Experts say the benefits of new dads taking parental leave should not be underestimated, with the whole family better off immediately and in the long run.
Fatherhood educator Keith Read has heard the sentiment often from new dads: “What am I doing here sitting at work while my beautiful child is at home starting to do all these amazing things?”
He’s also seen the other member of the parenting team – in many cases mum – stressed, under pressure and in need of help when work commitments have prevented dad from being as present as they both would like.
While new fathers at the Best 20 Australian Workplaces for New Dads have great opportunities afforded to them, not all families are so lucky, and the financial strain of the secondary carer taking unpaid leave can be too much.
Read, who provides support and education for new parents at WA institution Ngala, says the ability for dads to take paid time off – particularly straight after the birth of a child – should not be underestimated for the lasting benefits it can have for the whole family.
“Dads who get the opportunity to spend more time with their children immediately following the birth become more confident and develop a greater sense of competence in caring for their child,” Read said.
“That means mum and dad learn each other’s way of parenting, they start working as a team, and there’s a greater understanding of each other’s roles. That of course benefits the child.
“It’s a framework that can set you up for years to come, and that’s why it’s so important.
“One of the big issues we see is parents who don’t really lock in with each other and form a cohesive team.”
The example Read provides of a frustrated father stuck at work and a mother under pressure without adequate support is one he has seen at Ngala many times.
He stresses that many new dads simply aren’t aware of the importance of taking leave straight after the birth, while for others the requirement to provide an income is simply more important.
“We’ve seen situations with fathers that aren’t able to take leave where they just aren’t confident with their children, and that places extra pressure on mum,” Read said.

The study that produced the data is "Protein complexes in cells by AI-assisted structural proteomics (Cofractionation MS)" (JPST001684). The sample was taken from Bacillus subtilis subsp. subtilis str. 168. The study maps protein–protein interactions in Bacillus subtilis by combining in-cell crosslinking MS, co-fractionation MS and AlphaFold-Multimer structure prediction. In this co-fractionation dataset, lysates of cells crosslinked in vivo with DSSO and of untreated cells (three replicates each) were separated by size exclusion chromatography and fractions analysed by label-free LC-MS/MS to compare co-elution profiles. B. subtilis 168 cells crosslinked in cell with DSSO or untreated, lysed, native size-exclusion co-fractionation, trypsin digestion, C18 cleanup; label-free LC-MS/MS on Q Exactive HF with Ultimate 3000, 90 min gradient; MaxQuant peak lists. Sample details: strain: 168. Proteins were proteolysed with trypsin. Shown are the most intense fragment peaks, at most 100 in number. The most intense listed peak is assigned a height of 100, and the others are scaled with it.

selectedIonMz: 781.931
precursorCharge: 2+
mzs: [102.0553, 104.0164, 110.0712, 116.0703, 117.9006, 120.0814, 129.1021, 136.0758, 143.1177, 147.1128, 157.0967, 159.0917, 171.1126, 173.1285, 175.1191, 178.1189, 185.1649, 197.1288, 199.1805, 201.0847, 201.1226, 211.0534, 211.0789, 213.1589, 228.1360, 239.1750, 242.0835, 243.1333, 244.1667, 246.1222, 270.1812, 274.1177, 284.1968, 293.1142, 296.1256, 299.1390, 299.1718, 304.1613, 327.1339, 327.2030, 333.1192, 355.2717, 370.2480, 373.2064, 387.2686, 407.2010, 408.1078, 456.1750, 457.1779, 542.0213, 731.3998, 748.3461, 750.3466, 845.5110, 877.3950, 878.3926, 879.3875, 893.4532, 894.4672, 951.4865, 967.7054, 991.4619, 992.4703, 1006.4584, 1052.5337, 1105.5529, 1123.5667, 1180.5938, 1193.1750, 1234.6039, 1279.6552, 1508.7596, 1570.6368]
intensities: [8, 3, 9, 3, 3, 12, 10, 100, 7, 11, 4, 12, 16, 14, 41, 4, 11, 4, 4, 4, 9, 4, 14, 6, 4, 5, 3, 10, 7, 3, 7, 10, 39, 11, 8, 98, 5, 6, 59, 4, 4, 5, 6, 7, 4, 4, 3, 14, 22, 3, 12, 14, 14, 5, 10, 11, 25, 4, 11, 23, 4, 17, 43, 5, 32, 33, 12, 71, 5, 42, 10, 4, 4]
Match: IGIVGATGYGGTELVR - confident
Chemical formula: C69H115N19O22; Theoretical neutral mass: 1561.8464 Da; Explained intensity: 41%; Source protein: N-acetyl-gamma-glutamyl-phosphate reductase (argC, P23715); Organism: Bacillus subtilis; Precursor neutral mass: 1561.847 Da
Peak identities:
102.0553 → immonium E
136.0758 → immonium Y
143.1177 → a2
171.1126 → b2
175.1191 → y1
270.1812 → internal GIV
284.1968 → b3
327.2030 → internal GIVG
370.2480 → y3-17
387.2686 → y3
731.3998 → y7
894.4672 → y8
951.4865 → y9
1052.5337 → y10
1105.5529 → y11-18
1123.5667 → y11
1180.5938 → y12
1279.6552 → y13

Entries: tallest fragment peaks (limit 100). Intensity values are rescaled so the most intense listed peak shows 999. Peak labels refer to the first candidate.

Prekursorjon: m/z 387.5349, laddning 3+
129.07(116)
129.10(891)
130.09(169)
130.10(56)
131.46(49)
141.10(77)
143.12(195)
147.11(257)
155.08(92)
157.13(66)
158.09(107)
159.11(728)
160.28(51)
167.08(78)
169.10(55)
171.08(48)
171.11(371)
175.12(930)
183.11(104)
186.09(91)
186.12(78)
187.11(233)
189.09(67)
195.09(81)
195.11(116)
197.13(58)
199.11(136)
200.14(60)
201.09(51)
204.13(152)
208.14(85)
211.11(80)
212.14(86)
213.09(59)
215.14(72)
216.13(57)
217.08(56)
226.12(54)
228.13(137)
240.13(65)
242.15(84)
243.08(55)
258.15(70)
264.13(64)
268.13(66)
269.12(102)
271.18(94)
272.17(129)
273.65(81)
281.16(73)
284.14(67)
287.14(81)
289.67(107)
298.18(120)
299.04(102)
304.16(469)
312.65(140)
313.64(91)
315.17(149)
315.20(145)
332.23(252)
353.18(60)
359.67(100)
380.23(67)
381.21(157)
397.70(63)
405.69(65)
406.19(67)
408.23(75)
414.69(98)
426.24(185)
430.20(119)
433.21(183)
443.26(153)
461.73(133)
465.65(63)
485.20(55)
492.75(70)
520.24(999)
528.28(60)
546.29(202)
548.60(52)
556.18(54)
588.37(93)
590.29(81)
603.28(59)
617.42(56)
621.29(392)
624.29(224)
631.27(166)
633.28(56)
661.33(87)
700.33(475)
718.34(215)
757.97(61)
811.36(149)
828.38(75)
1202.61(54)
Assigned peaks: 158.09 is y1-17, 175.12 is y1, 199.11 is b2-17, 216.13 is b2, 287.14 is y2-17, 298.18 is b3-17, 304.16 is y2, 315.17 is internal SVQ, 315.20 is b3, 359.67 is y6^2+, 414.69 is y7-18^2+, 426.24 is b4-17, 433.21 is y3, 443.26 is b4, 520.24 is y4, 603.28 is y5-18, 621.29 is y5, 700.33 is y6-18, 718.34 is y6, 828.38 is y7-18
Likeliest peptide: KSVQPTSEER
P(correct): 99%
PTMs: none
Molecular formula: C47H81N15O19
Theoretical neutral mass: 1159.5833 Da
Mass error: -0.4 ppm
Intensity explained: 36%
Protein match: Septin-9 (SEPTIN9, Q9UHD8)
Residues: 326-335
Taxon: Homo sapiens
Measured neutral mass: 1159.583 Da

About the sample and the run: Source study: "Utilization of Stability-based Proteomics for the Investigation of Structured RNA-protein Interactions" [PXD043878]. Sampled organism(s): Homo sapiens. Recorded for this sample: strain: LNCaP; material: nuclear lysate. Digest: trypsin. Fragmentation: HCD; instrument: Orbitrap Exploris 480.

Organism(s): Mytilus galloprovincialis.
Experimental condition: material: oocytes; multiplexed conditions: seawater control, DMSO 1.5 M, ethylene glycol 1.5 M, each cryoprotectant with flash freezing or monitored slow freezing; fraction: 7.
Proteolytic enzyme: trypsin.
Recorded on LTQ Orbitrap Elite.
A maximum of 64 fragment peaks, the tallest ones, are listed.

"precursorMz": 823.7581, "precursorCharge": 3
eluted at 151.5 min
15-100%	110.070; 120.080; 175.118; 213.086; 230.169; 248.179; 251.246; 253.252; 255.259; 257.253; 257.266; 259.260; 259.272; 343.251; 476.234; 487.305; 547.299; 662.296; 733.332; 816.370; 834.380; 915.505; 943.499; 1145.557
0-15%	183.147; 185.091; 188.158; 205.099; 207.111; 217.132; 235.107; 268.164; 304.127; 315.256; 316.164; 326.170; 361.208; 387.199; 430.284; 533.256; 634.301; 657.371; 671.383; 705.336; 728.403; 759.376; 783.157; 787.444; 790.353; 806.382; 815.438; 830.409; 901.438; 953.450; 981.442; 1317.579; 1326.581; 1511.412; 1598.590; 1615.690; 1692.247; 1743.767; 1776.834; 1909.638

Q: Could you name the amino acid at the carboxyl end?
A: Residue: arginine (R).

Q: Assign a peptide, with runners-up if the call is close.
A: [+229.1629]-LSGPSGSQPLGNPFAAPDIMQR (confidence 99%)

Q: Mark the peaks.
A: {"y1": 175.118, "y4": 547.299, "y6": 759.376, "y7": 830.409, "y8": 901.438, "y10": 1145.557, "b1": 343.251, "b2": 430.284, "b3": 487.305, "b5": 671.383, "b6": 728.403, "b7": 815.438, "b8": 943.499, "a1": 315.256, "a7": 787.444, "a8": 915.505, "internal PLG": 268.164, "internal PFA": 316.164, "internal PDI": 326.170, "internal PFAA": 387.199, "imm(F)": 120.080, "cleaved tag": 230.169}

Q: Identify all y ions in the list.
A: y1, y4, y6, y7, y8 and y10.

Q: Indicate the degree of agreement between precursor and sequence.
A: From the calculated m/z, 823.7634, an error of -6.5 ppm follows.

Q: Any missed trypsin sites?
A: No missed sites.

“They’re sitting at work working long hours and they just feel they’re missing a big part of what’s happening with their family.
“That’s where the stress and anxiety starts arising, because they just feel like they’re not doing what they need to be doing.”
Australian research in 2014 found that a majority of new fathers (92 per cent) experienced minimal distress in the first year of parenthood, with this decreasing over time. For the 8 per cent that experienced moderate distress, however, this increased over time.
“Low parental self-efficacy, poor relationship and job quality were associated with ‘persistent and increasing distress’,” the research found.
Those three factors creating this stress in new dads were all related, Read said, with poor work/life balance both preventing a feeling of parenting competence and placing a strain on their relationship.
“If dad’s unable to share as much as he’d like to in terms of the parenting, that’s putting extra pressure on mum, which means she’s becoming more and more preoccupied by stresses around parenting because it’s not shared as much,” Read said.
“That effects the relationship and we certainly see stressed parents that haven’t been able to get the balance right.”
While finding this balance is importance for relationships, it is also important for a new dad’s identity.
Dads no longer see themselves simply as ‘providers’, Read said, and they want to be equal caregivers, seeking out ways to fulfil both of these identities.
“Dads want a greater involvement in their children’s lives and the parenting of their children than previous generations, and they are seeking it out more actively,” Read said.
“When they’re unable to reconcile those two roles as a father and a financial support then that creates stresses and dads can suffer anxiety and depression.
“So by allowing fathers this greater opportunity to engage in this part of their life that they know is so important, workplaces are providing a preventative strategy for the possibility of stress and anxiety.”
As well as taking secondary carer’s leave at the birth of their child, new dads working for forward-thinking companies also have the opportunity to take primary carer’s leave at any time in the first 12 months of their child’s life.
As companies make changes this change to their parental leave policy and open the door for dads, mums and children benefit.
“When dads take on the primary carer role everyone wins,” said associate professor Richard Fletcher, who leads the Fathers and Families Research Program at Newcastle University.
“The father-baby bond matters and being together all day fast tracks the connection.”
Fletcher said research had shown that children who start with a positive relationship with their dads do better in the classroom and in the playground, while mums get more credit when dads experience first-hand what is involved in “being on call emotionally as well as practically for whole days”.
And the benefits for dads?
“Dads on carer duty learn to multitask in a way that usually doesn’t happen at their paid work and many dads discover joys in things that they wouldn’t have ever dreamt of.”